IMV’s lead immunotherapy stopped ovarian cancer from getting worse in more than three-quarters of patients in a small phase 2 study, shrinking the tumors of about half of the patients. The company is working with the FDA on a path toward a speedy approval for the treatment, which is given in combination with low-dose chemotherapy.
The study tested the treatment, DPX-Survivac with cyclophosphamide in 22 patients with advanced ovarian cancer that has returned after remission. Nearly all of the patients had tried at least two treatments, including platinum chemotherapy, Genentech’s Avastin, and PARP inhibitors. Some patients went through as many as eight prior treatments, said Delphine Davan, IMV’s director of communications, in an interview.
Of the 19 evaluable patients, 15 (75%) had stable disease, meaning their cancer neither improved nor worsened, with 10 of those patients (53% of the total) seeing their tumors shrink. The drug’s effects lasted more than six months in about one-third of the patients, keeping cancer at bay in three patients for as long as nine months.
There were no complete responses, meaning the drug didn’t banish tumors entirely, but it’s important to note that options are scarce for this type of patient. In December, the National Cancer Institute published a study showing surgery to remove recurrent ovarian tumors didn’t extend patients’ lives. Chemotherapy is the mainstay for these patients, but it doesn’t work for most patients, logging just a 12% response rate as a single agent in these patients, IMV pointed out in a conference call Tuesday.
“Today’s update marks a pivotal milestone for IMV and, we believe, is a breakthrough for targeted T cell immunotherapies, as these results demonstrate for the first time activity in a solid tumor which is among the hardest to treat” said IMV CEO Frederic Ors in a statement “We were pleased to achieve the primary objectives of our DeCidE1 study, showing DPX-Survivac was active, durable and well-tolerated in advanced ovarian cancer.”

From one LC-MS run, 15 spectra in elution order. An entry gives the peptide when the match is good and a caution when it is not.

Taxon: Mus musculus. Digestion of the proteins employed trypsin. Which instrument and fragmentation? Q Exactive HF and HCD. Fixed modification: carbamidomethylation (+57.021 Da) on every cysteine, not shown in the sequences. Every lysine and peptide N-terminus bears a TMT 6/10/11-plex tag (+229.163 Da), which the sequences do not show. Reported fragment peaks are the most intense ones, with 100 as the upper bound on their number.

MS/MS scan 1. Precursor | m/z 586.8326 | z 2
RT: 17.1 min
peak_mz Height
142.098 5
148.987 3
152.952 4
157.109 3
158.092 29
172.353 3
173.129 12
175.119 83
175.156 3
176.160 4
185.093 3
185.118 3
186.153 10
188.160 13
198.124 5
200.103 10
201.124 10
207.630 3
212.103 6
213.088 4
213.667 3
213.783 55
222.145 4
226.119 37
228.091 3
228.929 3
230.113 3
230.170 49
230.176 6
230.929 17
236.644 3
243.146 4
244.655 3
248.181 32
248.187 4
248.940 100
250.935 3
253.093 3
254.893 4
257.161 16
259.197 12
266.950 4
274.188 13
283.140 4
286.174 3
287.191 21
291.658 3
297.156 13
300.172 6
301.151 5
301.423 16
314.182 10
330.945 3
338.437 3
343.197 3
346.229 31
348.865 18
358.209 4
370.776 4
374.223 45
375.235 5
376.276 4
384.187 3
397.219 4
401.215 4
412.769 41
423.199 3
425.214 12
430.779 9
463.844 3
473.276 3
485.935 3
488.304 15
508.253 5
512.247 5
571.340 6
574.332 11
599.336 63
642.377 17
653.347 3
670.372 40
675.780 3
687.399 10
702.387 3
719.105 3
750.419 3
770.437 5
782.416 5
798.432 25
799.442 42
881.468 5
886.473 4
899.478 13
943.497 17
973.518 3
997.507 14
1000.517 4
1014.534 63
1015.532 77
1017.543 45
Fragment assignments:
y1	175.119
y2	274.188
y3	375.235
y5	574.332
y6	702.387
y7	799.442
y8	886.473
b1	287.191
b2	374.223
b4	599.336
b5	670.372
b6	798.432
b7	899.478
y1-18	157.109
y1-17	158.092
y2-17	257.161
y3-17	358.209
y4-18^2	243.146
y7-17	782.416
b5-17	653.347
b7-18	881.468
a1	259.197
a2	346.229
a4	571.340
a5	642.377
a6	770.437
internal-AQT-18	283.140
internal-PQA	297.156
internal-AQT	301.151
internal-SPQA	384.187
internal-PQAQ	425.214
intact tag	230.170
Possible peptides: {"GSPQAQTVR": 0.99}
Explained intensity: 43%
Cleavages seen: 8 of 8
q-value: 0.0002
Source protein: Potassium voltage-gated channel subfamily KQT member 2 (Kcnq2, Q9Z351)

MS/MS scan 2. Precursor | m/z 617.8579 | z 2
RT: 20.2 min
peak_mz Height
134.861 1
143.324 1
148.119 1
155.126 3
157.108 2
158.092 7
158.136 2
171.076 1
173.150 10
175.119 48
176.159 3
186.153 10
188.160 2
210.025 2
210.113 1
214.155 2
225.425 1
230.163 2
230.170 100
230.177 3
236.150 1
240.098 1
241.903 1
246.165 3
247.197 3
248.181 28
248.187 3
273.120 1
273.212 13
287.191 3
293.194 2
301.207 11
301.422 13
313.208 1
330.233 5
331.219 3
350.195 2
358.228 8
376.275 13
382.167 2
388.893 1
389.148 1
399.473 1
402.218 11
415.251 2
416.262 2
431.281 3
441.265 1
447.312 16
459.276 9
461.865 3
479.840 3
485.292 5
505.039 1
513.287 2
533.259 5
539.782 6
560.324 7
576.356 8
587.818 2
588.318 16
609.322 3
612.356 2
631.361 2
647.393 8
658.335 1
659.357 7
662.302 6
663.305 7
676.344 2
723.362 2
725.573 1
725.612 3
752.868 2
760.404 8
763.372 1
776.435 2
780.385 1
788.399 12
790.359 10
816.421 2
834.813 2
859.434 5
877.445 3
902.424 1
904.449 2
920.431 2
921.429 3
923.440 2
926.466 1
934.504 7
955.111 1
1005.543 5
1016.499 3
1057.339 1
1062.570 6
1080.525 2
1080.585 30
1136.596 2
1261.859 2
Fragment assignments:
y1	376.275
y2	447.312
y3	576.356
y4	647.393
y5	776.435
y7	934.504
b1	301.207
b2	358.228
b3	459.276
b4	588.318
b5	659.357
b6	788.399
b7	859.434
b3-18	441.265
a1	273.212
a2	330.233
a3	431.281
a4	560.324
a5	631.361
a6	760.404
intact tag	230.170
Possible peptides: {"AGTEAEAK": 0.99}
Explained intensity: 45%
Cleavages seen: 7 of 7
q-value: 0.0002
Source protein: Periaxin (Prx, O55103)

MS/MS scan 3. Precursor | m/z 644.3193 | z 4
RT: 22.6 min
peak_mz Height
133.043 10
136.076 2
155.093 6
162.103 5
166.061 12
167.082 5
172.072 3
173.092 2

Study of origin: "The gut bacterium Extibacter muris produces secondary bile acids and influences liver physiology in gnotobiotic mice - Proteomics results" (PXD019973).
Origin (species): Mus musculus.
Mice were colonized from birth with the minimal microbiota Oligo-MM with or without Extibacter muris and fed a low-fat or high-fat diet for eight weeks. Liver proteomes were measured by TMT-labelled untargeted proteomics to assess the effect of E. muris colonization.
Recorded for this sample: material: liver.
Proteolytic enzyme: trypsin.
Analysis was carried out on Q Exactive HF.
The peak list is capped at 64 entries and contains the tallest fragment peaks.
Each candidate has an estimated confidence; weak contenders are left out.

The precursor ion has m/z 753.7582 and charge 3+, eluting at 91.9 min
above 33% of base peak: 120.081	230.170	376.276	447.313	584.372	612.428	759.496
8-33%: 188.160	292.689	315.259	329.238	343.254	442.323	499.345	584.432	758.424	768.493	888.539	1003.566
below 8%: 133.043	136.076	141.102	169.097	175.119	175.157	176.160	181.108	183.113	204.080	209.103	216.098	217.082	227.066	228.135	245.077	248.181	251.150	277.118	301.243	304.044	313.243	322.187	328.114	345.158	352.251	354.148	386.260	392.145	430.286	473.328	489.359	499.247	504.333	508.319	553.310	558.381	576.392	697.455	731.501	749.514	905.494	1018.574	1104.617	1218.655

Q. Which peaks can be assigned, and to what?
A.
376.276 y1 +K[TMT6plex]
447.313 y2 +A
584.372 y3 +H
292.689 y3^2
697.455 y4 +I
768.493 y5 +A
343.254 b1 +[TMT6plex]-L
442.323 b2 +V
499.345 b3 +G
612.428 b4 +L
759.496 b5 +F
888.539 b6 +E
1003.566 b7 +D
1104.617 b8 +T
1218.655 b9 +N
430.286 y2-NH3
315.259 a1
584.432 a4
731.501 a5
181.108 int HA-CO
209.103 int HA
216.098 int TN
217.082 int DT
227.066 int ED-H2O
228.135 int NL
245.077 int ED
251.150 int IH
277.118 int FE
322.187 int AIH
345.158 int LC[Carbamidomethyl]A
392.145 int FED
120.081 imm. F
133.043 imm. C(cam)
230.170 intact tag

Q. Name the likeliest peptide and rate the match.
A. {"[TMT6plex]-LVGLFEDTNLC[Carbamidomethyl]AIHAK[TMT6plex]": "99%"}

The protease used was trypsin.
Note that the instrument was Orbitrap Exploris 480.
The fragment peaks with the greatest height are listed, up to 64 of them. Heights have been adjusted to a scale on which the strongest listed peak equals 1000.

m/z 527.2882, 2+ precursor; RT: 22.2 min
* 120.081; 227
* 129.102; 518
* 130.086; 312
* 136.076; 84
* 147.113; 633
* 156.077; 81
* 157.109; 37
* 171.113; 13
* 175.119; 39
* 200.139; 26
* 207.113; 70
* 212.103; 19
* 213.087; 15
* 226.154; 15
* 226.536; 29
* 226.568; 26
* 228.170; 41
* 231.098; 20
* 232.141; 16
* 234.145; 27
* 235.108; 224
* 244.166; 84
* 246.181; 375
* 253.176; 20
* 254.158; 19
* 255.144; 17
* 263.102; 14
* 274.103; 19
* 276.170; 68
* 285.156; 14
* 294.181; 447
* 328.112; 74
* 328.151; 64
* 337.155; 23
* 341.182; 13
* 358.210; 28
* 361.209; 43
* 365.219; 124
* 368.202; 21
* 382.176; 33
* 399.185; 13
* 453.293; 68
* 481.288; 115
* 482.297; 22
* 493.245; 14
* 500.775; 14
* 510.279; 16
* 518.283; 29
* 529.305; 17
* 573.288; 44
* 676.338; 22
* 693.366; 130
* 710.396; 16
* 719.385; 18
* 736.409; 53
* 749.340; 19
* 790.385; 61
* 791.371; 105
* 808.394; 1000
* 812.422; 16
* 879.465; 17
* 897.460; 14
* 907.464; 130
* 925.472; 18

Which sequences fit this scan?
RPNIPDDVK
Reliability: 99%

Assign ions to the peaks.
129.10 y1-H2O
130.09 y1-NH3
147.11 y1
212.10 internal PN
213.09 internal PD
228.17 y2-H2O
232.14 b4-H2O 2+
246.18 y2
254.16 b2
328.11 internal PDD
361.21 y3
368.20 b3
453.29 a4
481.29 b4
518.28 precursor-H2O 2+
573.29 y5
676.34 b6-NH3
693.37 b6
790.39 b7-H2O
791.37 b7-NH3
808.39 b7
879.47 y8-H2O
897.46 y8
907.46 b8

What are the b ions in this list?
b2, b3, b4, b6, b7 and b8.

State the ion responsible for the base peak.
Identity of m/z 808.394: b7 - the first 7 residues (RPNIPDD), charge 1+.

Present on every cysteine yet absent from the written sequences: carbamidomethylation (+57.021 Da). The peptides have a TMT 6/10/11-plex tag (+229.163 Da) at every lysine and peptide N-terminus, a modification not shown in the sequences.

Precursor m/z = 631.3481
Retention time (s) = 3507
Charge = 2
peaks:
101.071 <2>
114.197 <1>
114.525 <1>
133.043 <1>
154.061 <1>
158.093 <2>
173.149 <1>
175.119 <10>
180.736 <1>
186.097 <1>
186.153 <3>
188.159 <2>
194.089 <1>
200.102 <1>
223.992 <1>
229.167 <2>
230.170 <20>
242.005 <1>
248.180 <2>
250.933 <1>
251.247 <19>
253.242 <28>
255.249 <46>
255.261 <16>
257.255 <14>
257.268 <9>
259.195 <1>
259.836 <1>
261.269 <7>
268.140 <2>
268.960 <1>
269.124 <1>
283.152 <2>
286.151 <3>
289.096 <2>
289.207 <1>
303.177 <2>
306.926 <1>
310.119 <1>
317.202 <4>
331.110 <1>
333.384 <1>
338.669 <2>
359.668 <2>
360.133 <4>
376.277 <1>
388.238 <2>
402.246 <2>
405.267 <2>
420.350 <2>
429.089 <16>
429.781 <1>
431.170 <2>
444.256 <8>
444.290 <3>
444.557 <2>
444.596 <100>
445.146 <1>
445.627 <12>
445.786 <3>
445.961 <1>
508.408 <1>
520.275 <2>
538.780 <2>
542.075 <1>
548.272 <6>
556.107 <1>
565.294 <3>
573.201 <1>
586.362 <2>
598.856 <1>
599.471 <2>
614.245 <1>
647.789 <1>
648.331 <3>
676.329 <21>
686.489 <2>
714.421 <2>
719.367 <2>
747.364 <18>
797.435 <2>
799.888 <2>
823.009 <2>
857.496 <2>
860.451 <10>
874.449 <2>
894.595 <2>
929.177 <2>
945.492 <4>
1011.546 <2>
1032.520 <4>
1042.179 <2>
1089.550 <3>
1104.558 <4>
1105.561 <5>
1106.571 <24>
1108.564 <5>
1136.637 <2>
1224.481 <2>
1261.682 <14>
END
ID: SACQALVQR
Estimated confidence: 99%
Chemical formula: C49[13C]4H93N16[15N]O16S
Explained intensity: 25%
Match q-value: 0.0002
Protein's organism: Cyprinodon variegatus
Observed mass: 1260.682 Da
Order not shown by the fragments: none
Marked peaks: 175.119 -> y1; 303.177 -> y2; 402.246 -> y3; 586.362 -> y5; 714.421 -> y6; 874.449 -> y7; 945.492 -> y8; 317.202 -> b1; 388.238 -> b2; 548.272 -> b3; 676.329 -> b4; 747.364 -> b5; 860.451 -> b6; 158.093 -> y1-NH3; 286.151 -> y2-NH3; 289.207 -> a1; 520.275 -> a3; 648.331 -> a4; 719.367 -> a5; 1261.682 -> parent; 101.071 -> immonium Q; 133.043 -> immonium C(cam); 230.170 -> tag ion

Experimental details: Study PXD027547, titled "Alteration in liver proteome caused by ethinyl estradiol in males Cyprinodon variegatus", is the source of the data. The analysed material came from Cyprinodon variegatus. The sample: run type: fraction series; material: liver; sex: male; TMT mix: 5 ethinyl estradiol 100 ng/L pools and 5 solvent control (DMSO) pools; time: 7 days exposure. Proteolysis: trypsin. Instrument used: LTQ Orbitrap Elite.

IMV's stock was down 21% Tuesday morning.
Based on IMV’s DPX platform, DPX-Survivac targets survivin, a protein that is highly expressed in many cancer types but is “virtually undetectable” in normal tissue. Through injection, the treatment delivers five survivin peptides to program killer T cells to target all cells that express survivin, in this case, the ovarian cancer cells. Survivin is also abundant in breast cancer, melanoma and myelodysplastic syndromes and is present at lower levels other cancers, including lung cancer (53%) and diffuse large B-cell lymphoma (60%).
IMV had initially designed the trial to test DPX-Survivac along with intermittent low-dose chemotherapy and Incyte’s IDO inhibitor epacadostat. But the failure of epacadostat—and its subsequent culling from Incyte’s pipeline—in 2018 meant that IMV continued the study with DPX-Survivac as a single agent.
The combination of DPX-Survivac with Merck’s Keytruda is faring better, though—the treatments are in phase 2 studies in relapsed and refractory diffuse large B-cell lymphoma, as well as a basket study in five different solid tumor types. Data from those trials are expected by the middle of this year.
IMV’s game plan is to get speedy approvals for DPX-Survivac in hard-to-treat cancers and then expand into earlier lines of treatment through combinations, the company said on the call. Combinations could mean pairing the treatment with other immunotherapies, such as Keytruda, but it also includes combining multiple targets within one treatment. That’s what IMV is doing with DPX-SurMAGE, a candidate it’s developing for bladder cancer that targets both survivin and MAGE-A9.
“We have proven that DPX-Survivac as a monotherapy can work for patients with advanced cancer, but we think that in combination with other immunotherapies, we could have an even better result,” Davan said.